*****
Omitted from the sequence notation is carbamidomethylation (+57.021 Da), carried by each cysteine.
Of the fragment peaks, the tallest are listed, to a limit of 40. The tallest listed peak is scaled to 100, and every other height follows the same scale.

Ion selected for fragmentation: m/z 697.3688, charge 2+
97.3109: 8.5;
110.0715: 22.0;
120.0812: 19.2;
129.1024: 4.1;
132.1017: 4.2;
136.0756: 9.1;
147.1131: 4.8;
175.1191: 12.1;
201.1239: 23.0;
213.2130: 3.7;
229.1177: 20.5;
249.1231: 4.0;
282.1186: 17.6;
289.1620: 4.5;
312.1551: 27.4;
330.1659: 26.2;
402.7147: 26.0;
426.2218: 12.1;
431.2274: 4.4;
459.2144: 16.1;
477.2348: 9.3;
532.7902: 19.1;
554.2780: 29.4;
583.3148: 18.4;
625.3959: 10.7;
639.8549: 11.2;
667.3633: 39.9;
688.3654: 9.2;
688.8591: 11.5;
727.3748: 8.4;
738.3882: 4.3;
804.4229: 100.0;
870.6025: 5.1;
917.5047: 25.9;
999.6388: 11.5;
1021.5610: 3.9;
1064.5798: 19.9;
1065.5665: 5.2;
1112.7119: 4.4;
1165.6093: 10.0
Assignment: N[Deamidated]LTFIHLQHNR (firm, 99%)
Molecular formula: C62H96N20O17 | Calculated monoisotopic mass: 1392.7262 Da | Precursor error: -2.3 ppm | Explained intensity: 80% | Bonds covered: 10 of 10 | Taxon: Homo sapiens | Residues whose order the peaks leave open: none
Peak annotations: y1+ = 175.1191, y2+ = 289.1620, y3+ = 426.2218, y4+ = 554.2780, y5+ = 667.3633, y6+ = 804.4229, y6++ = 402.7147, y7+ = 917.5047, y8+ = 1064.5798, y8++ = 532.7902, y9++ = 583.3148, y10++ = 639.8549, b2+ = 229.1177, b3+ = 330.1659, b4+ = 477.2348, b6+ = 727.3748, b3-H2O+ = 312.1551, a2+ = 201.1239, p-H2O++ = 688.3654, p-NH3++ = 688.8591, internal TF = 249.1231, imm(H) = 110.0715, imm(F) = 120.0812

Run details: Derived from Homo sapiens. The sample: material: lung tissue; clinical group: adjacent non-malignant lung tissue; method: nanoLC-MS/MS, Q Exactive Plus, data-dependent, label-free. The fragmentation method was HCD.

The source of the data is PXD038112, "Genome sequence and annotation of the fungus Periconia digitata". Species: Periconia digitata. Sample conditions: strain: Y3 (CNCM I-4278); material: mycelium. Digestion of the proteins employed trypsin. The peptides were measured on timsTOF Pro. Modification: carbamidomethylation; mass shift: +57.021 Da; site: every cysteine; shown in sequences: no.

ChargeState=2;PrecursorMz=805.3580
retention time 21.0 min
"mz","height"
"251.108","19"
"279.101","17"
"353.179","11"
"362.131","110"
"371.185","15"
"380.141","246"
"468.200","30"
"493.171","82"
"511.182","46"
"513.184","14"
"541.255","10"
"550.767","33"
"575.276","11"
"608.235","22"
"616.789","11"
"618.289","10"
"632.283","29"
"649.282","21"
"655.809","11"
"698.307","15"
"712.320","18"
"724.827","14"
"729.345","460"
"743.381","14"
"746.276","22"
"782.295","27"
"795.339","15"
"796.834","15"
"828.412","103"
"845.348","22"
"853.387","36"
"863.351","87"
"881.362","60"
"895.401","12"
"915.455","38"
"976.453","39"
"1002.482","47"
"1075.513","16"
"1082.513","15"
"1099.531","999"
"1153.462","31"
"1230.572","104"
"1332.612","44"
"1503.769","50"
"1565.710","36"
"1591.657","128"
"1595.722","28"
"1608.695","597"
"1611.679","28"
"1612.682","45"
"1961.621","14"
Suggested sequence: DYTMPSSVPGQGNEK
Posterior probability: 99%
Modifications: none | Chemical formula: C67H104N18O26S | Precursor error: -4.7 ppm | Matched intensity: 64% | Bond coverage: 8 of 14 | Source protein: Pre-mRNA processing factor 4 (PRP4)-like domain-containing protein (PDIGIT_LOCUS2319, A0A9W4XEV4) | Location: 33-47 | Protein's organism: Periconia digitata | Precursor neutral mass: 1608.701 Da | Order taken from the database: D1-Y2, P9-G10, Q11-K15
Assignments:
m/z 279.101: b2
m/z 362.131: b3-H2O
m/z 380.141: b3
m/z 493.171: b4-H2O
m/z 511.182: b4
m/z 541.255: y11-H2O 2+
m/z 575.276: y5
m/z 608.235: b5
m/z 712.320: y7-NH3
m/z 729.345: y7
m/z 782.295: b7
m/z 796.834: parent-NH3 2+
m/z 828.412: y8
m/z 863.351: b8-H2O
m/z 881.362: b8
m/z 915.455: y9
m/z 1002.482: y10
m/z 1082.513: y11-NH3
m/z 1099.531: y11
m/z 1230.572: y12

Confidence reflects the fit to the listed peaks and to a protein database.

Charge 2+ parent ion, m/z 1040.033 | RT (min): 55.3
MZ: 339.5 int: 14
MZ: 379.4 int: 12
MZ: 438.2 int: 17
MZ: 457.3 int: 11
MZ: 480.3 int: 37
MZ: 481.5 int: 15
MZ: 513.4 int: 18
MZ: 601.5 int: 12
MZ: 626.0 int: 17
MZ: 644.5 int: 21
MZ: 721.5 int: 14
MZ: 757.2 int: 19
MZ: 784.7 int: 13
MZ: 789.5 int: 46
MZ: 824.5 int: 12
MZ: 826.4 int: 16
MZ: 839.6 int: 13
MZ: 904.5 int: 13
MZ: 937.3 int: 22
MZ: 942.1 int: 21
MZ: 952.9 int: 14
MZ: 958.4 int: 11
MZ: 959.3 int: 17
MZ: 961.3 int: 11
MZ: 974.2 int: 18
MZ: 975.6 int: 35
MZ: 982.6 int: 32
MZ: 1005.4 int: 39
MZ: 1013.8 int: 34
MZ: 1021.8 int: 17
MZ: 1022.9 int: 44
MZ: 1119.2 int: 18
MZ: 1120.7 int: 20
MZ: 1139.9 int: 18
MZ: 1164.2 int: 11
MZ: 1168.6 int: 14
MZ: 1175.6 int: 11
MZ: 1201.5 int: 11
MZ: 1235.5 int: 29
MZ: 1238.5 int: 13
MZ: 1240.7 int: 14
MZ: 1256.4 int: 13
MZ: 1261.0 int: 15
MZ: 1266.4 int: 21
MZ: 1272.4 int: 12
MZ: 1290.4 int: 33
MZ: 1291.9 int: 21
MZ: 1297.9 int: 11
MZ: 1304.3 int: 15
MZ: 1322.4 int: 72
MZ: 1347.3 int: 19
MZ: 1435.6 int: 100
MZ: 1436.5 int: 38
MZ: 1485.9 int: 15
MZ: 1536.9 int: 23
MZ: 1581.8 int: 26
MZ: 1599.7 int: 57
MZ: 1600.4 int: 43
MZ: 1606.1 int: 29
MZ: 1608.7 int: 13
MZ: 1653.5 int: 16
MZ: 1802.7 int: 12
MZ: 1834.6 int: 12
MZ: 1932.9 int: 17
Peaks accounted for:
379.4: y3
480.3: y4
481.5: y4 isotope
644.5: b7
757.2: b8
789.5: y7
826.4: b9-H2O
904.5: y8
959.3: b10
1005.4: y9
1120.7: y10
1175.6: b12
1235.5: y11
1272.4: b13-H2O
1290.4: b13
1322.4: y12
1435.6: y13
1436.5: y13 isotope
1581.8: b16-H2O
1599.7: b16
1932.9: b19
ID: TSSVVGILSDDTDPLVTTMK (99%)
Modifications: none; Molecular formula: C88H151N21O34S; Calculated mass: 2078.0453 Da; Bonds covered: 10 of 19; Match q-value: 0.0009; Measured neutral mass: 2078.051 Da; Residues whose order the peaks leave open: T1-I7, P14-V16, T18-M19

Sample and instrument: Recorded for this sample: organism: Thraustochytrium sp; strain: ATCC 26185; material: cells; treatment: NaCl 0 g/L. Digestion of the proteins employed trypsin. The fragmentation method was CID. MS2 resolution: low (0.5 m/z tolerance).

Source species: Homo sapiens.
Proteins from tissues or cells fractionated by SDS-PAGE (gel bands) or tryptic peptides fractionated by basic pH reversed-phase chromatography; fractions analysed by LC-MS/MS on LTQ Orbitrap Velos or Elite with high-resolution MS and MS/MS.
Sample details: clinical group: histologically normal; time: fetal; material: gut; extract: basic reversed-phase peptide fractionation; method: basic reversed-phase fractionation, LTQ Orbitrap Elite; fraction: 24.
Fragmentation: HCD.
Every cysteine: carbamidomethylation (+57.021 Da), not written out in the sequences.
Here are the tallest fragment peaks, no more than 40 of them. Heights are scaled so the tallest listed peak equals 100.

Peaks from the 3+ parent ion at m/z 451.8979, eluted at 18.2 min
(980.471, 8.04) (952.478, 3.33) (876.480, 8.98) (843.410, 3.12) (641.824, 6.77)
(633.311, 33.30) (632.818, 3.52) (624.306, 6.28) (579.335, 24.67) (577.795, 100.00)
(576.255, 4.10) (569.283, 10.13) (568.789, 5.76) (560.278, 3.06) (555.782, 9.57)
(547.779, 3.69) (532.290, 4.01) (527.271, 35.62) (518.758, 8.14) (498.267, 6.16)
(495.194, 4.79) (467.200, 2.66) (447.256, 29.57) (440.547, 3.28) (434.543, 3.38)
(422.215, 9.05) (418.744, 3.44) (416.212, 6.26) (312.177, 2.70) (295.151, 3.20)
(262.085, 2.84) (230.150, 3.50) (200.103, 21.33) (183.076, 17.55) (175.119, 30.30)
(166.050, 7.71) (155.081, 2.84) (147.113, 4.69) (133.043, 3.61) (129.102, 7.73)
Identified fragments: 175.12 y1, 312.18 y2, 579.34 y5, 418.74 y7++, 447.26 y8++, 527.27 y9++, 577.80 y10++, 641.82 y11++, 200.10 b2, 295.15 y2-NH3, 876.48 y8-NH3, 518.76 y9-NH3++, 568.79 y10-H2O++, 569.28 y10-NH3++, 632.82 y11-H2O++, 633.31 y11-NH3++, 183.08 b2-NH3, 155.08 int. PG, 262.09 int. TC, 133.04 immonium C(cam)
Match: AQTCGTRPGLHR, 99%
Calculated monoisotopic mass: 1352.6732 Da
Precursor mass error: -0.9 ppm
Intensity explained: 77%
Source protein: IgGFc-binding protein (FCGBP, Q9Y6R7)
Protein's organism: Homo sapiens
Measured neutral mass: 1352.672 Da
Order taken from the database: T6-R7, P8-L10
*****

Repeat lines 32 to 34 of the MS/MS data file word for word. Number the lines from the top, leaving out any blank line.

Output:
688.8591: 11.5;
727.3748: 8.4;
738.3882: 4.3;